When he was a young school-boy he would spend summers at his grandmothers in Woodstock. There, whenever a thunderstorm occurred he was whisked into a large windowless interior closet to sit out the storm with his frightened hostess. I remember as a very small child being held in his arms on the sun porch of our home on Lowell Street watching the wild beauty of the lightning bolts and listening to the symphony of thunder during severe storms, something I tried to do with my own children. He told me (later I`m sure) that a brave man only dies once but a coward dies a thousand times.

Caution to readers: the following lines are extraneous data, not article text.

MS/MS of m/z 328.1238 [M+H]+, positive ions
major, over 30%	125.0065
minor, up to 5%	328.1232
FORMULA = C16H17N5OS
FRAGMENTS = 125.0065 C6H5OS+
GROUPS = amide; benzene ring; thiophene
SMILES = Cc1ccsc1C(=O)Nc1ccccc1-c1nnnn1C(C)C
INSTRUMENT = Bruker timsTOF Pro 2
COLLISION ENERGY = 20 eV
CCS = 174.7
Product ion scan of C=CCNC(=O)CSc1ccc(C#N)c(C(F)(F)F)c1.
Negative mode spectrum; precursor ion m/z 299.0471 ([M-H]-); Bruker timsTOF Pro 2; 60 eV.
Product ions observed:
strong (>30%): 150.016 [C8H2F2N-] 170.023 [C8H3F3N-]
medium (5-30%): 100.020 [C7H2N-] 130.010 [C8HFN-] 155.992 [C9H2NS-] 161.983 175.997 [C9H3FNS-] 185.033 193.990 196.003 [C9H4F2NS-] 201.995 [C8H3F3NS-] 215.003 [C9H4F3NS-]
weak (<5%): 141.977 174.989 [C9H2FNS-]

Neal Cady, a golfer presently in his 80`s remembers an incident when Dad and his friend Ned were playing golf together many years ago when Neal was just a young caddy. The configuration of what was then called The Hourglass CC, later changed to Windsor CC and now the John P. Larkin CC was such that, if I understand it correctly, there was a tee box somewhere in the vicinity of the present eighth green from which a player must hit up to the next plateau to a short hidden green. Dad and Ned hadn`t finished playing on that green when a ball landed nearby and rolled beneath some bushes. After finishing their play, Dad or Ned went over and retrieved that ball and then dropped it into the hole. As they played up the next fairway they kept glancing back watching those golfers searching for the ball. Soon, whoops of delight indicated somebody had finally looked in the hole. Someone had pleasant memories of "a-hole-in-one" thanks to those two jokesters.